The year that the present work was executed, 1999, was a particularly important one for Craig-Martin. He held his first solo exhibition in New York at the Peter Blum Gallery entitled Common History and John Elderfield also commissioned him to produce a major installation for the Museum of Modern Art, New York's millenium exhibition entitled Modern Starts: Things. Rooted in his ongoing exploration of ordinary everyday objects, Craig-Martin's work for both events also incorporated an investigation of our shared past or Common History and in the spirit of celebrating the past millenium, included major objects from the canon of 20th Century Art and Design by artists and designers such as Duchamp, Thonet, Rietveld and Saarinen.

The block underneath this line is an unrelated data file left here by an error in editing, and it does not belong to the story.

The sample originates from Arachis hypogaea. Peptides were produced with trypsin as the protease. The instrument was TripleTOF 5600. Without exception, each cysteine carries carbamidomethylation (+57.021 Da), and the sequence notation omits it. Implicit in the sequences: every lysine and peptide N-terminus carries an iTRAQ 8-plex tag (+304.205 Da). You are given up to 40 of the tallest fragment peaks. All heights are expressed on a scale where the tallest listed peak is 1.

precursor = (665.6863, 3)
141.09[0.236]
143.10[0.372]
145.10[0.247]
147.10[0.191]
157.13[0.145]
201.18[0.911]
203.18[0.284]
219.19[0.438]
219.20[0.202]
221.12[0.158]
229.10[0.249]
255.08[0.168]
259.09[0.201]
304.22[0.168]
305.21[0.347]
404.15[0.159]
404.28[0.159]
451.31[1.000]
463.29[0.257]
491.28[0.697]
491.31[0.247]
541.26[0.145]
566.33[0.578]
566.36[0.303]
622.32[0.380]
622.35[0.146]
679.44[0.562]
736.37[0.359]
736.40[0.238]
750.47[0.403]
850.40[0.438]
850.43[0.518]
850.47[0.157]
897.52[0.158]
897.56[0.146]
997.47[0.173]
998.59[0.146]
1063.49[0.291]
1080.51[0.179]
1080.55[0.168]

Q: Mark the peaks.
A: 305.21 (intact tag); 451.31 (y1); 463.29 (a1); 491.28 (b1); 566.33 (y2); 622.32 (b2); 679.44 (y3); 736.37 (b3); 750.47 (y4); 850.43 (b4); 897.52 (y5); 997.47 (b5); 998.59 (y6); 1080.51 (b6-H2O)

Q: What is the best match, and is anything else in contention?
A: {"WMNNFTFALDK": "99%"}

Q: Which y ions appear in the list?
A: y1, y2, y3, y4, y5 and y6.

Although not included in the Blum show, the present work is strongly related to the works in the exhibition and like Common History: Totem (1999) and Common History: Park (1999), Duchamp's Fountain (1917) is instantly recognizable. In a lecture in 1997, Craig-Martin had already stated that Duchamp 'has been the most influential artist of the second half of the twentieth century' (Craig-Martin, 'Townsend Lecture', quoted in Richard Cork, Michael Craig-Martin, Thames and Hudson, London, 2006, p.150). In Common History: Ready or Not, The Fountain, undoubtedly the most iconic of Duchamp's so-called 'ready-mades', is juxtaposed with simple objects such as the large safety pin and a water tap as well as Mies van der Rohe's Brno chair (1929-1930) and Duchamp's own snow shovel (Prelude to a Broken Arm, 1915). Craig-Martin has thus set up an engaging dialogue both between his own work and the modern masters who preceded him but also, following in Duchamp's footsteps, between objects traditionally conceived of as art and those that are not. Indeed, as Craig-Martin said himself, 'I came to feel that the objects around us, particularly the ones that we value the least because they were the most ubiquitous, were actually the most interesting, these seem to me incredibly complex and extraordinary things...' (Craig-Martin, in conversation with John Tusa, BBC Radio 3).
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